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Higher Ed's Past is Gilded, Not Golden

“Students and families just feel like they’ve been with a wrecking ball when it comes to college,” Senator Ron Wyden admitted to a group of Oregon high schoolers in January 2016. The Democrat insisted that what beleaguers them “has happened in the last decade,” repeating a common myth that there was once a golden age for the American academy. Many people who bemoan the current, intertwined crises in institutional funding and student debt look back fondly on the 1960s as a time when tuition and fees were affordable, campus jobs were good, and lawmakers generously funded colleges and universities so that they could rapidly expand to accommodate the many baby boomers eager to apply.

Data exist to support this “golden age” story of postwar higher education’s meteoric growth. As discussed in my book Indentured Students, the percentage of Americans enrolling in and finishing college grew dramatically between 1954 and 1974, when the number of community colleges doubled and many campuses expanded in size. Faculty jobs were also better. The majority of instructors had tenure or were on the tenure track. Federal aid also increased, jumping from annual expenditures of $1.4 billion to $3.7 billion between 1963 and 1966 alone. Since then, there has been a noticeable decline in federal and state support for higher education.

Yet “gilded,” not “golden,” best describes this period of postwar expansion. Federal policy makers, state legislators, and academic administrators did not transform college finances or make higher education genuinely equitable, afford­able, or accessible. Instead, they continued the age-old American tradition of having colleges and universities compete for much-needed revenue from donors, students, businesses, and lawmakers. Rather than simply offering federal finan­cial support, Democrats and Republicans prioritized competitive research grants, lending opportunities for campus construction needs, and student loans for the tuition and fees upon which many institutions (whether public or private) relied. Landmark legislation, from the 1944 GI Bill to the 1965 Higher Education Act, did little to compel campuses to improve the quality of student jobs or build a financial aid system premised on affordability, inclusivity, and equal access. Indeed, Great Society liberals created the Guaranteed Student Loan Program in 1965 in order to avoid the kind of direct federal funding that would have kept tuition costs down. That incredibly complicated financial product promised only repayment to bankers—not the support campuses and students needed. It’s a lending scheme that epitomizes how gilded the academy’s past was and why its future hinges on a truly progressive break with placing the burden on students and parents to pay for what should be a basic public good.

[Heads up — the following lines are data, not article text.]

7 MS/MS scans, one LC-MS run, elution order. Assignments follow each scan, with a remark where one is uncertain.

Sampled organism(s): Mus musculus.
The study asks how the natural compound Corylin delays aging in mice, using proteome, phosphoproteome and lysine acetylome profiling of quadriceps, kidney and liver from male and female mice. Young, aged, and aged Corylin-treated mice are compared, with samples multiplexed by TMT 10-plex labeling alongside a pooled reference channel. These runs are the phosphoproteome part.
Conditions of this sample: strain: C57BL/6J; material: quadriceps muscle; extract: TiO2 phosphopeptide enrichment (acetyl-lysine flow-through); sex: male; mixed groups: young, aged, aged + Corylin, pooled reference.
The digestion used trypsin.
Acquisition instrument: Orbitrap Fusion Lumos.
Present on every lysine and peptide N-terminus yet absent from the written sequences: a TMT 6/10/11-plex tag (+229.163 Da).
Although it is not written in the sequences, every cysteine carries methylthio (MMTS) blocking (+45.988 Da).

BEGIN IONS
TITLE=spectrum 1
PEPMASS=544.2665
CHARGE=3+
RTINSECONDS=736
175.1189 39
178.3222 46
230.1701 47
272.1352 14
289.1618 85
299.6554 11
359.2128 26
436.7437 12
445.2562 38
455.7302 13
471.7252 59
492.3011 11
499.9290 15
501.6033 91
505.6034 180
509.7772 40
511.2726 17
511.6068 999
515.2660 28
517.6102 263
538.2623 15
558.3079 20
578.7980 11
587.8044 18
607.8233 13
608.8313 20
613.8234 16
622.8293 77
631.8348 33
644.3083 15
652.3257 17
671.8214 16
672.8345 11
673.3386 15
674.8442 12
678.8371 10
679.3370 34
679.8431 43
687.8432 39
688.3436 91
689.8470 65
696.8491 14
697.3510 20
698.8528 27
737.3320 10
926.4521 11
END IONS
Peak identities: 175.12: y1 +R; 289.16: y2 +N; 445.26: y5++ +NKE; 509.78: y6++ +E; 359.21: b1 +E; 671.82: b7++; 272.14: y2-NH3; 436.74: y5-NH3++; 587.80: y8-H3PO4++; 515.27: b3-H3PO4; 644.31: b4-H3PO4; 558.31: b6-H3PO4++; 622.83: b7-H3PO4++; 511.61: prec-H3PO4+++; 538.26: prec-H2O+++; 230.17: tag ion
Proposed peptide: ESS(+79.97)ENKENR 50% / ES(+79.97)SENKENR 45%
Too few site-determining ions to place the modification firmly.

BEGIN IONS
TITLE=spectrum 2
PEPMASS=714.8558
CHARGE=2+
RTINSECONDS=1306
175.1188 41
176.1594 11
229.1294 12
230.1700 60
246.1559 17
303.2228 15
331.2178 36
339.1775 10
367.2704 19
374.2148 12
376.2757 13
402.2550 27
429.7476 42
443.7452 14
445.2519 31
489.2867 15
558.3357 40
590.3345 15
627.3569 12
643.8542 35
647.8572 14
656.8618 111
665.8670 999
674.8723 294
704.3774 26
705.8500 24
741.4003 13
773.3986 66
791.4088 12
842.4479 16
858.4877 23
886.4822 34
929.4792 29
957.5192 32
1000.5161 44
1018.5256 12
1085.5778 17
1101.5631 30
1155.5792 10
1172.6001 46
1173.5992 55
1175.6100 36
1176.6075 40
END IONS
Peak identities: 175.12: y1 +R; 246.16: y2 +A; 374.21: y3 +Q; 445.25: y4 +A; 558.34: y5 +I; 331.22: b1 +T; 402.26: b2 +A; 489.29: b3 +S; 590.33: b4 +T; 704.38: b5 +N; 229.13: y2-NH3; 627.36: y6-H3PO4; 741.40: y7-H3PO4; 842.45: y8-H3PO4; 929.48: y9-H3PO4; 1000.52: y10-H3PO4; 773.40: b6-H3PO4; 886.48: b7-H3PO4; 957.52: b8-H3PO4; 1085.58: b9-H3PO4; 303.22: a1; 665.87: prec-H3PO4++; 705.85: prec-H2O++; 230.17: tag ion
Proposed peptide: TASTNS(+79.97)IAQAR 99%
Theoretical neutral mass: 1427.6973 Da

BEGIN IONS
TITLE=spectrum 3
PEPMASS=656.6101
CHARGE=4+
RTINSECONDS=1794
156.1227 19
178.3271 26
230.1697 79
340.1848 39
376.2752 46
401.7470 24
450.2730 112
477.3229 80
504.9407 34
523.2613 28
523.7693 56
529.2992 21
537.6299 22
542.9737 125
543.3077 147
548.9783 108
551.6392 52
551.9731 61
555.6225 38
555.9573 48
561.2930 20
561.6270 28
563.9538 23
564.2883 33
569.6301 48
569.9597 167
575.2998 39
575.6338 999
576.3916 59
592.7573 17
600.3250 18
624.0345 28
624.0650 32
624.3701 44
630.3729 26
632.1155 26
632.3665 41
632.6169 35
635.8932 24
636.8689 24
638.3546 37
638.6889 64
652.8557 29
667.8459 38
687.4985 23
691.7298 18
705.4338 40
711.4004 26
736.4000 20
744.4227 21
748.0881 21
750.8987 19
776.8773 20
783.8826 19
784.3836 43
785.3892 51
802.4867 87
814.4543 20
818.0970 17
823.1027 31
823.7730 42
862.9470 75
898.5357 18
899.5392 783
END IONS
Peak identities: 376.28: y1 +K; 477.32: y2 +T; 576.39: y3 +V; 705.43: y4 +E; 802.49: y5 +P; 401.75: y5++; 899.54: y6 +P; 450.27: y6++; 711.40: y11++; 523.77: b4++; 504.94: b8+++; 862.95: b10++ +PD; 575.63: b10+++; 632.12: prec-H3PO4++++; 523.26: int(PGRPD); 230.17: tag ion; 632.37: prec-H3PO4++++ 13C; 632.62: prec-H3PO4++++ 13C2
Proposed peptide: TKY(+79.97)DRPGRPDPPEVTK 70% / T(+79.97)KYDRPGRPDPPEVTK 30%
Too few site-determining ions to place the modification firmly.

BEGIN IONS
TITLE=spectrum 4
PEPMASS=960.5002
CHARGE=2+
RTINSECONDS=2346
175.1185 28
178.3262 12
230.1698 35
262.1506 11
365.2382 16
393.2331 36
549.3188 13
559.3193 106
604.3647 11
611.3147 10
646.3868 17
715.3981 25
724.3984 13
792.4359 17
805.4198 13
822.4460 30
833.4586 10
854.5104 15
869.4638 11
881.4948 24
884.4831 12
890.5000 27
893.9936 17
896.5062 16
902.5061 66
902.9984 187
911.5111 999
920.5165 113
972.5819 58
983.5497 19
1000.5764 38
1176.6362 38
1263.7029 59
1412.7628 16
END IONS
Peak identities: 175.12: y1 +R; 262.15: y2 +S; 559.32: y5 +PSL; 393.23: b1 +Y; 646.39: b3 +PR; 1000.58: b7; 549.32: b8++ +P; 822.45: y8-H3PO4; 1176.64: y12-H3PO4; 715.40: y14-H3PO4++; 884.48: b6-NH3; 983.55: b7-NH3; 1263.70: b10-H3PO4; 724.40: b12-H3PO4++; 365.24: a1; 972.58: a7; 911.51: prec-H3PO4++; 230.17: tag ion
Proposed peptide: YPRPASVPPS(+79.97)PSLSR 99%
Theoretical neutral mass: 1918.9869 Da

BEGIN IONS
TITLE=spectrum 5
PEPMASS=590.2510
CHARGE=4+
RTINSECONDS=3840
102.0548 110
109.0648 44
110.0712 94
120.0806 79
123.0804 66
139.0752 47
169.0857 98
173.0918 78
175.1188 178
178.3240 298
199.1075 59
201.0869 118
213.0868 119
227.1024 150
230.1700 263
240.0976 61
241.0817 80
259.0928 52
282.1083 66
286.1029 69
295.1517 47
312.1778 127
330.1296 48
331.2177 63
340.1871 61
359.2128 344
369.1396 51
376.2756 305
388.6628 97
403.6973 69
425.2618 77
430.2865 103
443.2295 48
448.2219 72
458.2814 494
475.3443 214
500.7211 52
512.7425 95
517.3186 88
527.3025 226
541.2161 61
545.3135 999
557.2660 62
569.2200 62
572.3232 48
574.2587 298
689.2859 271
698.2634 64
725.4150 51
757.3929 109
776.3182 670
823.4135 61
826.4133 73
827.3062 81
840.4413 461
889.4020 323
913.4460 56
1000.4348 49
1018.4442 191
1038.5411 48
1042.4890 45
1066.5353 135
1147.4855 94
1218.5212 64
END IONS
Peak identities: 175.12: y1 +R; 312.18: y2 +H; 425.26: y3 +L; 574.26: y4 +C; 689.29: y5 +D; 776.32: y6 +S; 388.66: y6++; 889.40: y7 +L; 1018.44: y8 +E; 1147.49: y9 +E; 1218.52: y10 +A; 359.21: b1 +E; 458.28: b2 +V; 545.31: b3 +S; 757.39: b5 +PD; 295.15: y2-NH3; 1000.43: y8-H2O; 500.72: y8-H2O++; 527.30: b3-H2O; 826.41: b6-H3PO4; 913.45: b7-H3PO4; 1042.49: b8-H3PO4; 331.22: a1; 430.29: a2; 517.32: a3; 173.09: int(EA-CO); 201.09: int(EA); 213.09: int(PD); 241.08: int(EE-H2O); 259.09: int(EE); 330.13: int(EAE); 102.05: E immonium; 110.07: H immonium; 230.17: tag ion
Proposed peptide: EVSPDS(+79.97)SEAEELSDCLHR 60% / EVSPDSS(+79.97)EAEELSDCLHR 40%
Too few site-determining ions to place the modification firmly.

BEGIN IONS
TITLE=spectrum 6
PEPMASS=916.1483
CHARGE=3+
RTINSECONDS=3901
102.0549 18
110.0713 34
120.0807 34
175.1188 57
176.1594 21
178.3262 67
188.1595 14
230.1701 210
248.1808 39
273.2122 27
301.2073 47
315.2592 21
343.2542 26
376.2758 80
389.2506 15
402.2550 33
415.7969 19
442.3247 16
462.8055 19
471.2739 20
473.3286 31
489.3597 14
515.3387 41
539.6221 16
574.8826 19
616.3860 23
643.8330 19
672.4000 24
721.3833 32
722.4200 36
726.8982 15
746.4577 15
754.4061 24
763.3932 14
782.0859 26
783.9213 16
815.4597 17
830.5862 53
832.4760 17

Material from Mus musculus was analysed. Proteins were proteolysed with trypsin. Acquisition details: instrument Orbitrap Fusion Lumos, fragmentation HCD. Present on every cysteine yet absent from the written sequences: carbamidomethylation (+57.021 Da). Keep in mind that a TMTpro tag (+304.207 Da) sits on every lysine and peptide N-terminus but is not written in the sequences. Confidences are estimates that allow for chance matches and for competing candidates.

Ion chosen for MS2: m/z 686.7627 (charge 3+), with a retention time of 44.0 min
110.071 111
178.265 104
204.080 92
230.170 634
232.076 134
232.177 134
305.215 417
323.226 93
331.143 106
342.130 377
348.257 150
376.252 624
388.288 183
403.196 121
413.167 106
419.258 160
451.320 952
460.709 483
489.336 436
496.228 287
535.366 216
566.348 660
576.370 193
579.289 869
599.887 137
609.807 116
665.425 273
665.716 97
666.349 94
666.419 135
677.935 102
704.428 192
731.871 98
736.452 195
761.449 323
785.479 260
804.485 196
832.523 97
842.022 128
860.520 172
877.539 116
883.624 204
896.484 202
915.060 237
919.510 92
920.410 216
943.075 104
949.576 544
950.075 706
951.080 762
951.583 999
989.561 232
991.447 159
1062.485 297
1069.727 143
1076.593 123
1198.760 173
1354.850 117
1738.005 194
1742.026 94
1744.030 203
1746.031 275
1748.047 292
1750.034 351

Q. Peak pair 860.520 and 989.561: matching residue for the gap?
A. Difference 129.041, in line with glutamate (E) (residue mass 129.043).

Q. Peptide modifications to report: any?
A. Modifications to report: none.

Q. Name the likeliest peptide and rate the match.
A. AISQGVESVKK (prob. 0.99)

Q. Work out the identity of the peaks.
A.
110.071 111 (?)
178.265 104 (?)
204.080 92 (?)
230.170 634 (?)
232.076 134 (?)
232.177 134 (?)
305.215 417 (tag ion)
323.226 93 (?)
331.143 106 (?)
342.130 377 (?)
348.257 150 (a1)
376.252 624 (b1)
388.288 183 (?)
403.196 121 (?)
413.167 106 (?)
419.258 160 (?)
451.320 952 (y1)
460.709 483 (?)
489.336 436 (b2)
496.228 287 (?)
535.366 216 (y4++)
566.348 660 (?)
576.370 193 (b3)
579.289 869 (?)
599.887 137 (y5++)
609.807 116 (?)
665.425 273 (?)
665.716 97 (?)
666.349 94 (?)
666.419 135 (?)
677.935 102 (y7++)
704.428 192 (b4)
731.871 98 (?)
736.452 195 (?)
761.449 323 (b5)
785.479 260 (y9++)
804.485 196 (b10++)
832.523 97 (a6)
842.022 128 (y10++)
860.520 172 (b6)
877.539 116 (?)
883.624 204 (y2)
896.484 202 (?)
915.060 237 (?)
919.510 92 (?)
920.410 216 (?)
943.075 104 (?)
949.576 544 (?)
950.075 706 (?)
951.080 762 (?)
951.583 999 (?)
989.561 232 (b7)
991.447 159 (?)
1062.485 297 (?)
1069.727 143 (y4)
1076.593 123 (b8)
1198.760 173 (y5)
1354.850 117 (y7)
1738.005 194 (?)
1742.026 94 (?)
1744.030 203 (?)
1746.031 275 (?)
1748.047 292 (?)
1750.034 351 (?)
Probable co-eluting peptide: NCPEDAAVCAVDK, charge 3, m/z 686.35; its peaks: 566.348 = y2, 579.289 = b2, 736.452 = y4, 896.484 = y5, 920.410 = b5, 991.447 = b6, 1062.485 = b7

Much of American higher education’s past looks gilded in retrospect. Scholar Virginia Sapiro has painstakingly highlighted just how many campuses closed or teetered on the brink of bankruptcy throughout the nineteenth century. Most of them lacked sustained, adequate financing. Instead, they relied on an uncertain mix of donations, student tuition and fees, business partnerships, and (some­times) state support. Even the storied land-grant universities struggled despite having benefited from the still-celebrated 1862 Morrill Act, which gave states federal land to sell in order to establish colleges specializing in agriculture and the mechanical arts. Historians and journalists work­ing on the Land-Grab Universities project have shown that legislation to have resulted in a massive transfer of wealth from the sale of lands often violently seized from Indigenous people. Many plots went unsold for decades and earned far less than expected.

In part, these financial struggles stem from the high costs of building and maintaining colleges and uni­versities, which have shaped campus labor practices. In the nineteenth century, administrators relied on enslaved workers, students, and poorly paid employ­ees to do much of that labor. Faculty jobs were not necessarily good jobs. The inadequate compensation so appalled Andrew Carnegie, who valued faculty research, that he embraced a proposal to start a retire­ment fund for faculty members in the early 1900s. The Carnegie Teachers Pension Fund was eventually spun off from the Carnegie Foundation for the Advance­ment of Teaching and was the predecessor of today’s TIAA (formerly TIAA-CREF).

Read entire article at Academe